Working with you in an office will require your dog to be on their best behavior. Not only should they be able to stay quiet and largely entertain themselves while you work, but their time at work will be easier for everyone if they are relaxed rather than full of energy or anxiously pacing or even showing aggressive behavior. Be sure to monitor your dog for signs of stress, fear, and aggression, and do not have them in the office if they are not comfortable. 
  3. How does your dog do around new people and other dogs? Just because your office is dog-friendly does not mean that anything goes. Your office dog should be comfortable meeting strangers without jumping, barking, or getting too excited or scared. Practice your dog’s social skills by bringing them with you on errands and meeting with friends and their dogs in a controlled environment. 
  4. What should you pack for your dog’s workday? Just like you pack a bag every day for work, your dog will have a bag full of office essentials, too. Be sure to pack food if they will be eating at the office, as well as treats, bowls, a bed or blanket that smells like home, and plenty of toys. Interactive puzzles and treat-dispensing toys like a Kong are great to keep them occupied while you’re working. Be sure, however, that all toys are quiet so as not to disturb your colleagues. 
  5. Where will your dog’s workspace be? It is important to have a plan for where your dog will spend their time while you are at the office. Do you have your own office with a door? You should always supervise your dog while they are with you at work, and depending on your office, you may need to keep them at your side at all times. If you work in a more communal space, consider keeping them on a leash or in a penned area around your desk. If they can’t come to a meeting with you, see if a colleague can keep an eye on them while you are away from your desk. 
  6. Is your work schedule dog-friendly? Your dog will need breaks from the office to go potty and get some fresh air and exercise. A workday schedule that is packed with meetings and tight deadlines is not conducive to an office dog.   
  7. Are your colleagues dog lovers, too? Talk with your co-workers in advance about their comfortability and any questions or concerns they may have about your dog being in the office. Have transparent conversations about phobias, allergies, expectations, and whether they plan to bring any pets into the office, too.  
  8. Is your office safe for pets? Office buildings often have areas that may not be safe or appropriate for dogs, like cafeterias or manufacturing facilities. You should also be aware of potential hazards such as poisons in cleaning products, toxic indoor plants, dangerous electrical cords, and garbage cans. Keep these items out of your dog’s reach, which may require some redecorating before your pup arrives to the office.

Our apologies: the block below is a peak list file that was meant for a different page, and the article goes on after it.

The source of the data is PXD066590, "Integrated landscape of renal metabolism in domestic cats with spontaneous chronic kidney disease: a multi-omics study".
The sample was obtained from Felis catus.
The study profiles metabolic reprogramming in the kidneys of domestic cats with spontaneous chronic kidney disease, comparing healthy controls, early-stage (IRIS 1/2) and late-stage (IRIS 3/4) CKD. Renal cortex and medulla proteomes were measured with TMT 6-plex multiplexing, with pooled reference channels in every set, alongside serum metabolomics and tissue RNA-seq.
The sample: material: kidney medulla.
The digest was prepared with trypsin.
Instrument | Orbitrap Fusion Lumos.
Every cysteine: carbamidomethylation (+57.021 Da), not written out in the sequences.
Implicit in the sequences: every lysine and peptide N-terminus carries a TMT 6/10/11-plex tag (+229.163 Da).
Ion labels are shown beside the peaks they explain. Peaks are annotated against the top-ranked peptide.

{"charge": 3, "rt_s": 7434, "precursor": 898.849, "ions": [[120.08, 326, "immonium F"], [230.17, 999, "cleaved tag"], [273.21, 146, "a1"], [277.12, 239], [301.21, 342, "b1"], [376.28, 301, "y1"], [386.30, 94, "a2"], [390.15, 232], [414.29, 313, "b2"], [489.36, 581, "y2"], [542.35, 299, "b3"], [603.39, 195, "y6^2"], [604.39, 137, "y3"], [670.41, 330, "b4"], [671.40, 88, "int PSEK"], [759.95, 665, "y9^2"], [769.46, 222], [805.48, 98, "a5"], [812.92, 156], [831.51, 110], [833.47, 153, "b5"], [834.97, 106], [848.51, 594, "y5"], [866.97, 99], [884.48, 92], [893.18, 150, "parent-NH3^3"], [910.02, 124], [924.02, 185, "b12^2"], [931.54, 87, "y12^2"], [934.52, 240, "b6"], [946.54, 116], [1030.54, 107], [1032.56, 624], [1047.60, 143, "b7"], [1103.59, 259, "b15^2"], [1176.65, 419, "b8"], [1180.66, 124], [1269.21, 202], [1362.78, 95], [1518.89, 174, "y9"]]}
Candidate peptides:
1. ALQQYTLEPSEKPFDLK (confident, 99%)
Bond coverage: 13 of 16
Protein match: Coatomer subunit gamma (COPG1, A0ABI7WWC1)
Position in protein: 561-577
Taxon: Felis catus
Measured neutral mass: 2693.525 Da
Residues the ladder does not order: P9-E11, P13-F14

If your pup isn’t an office dog 

Not every dog is cut out for the 9-5 office life. If your company requires you to be in-person every day, you will have to plan for your dog to spend their days elsewhere. 

It is your responsibility to meet your dog’s basic needs for food, water, bathroom breaks, physical and mental stimulation, and social interaction, even while you are away at work. Leave your dog with plenty of water and toys, and consider doggy daycare or a midday dog walker. 

Dog-friendly offices can be particularly attractive for owners of pets who suffer separation-related stress. If your dog shows signs of separation stress, Fear Free Pets recommends pet parents use desensitization and counterconditioning to change their dog’s fearful, nervous, or aggressive reaction to a pleasant, relaxed one instead. Separation stress is a significant issue that cannot be addressed overnight and may require the help of an animal behaviorist, certified trainer, and family and friends. 

How can ElleVet’s CBD + CBDA help your office dog? 

New spaces, smells, and strangers can be overwhelming and stressful. Fortunately, ElleVet’s CBD + CBDA products can offer support for your dog’s general and situational stress, helping them calmly settle into office life. We recommend starting your dog on our chews or soft gels a few days ahead of their first office visit and continuing to give them the appropriate dose twice daily.  

If your dog is highly stressed about going to work with you, ElleVet’s Calm & Comfort situational use chews provide maximum support for dogs with acute stress. Give your dog the appropriate dose of Calm & Comfort an hour and a half before you leave in the morning to calm them without sedating them, which can help reduce their stress response over time. 

For any questions about ElleVet’s CBD + CBDA products or how CBD can help your canine friend live their best life, give us a call (844-673-7287) or send us an email ([email protected]). We are here to help. 

Bottom line on bringing your dog to work 

Ultimately, deciding whether or not to bring your dog to the office depends on a number of different factors. It’s important to weigh every pro and con before you show up with your canine companion in tow. Be sure to talk openly with your company and colleagues about dogs in the office and help set your dog up for success by packing the essentials and giving your dog a comfy spot to hang out.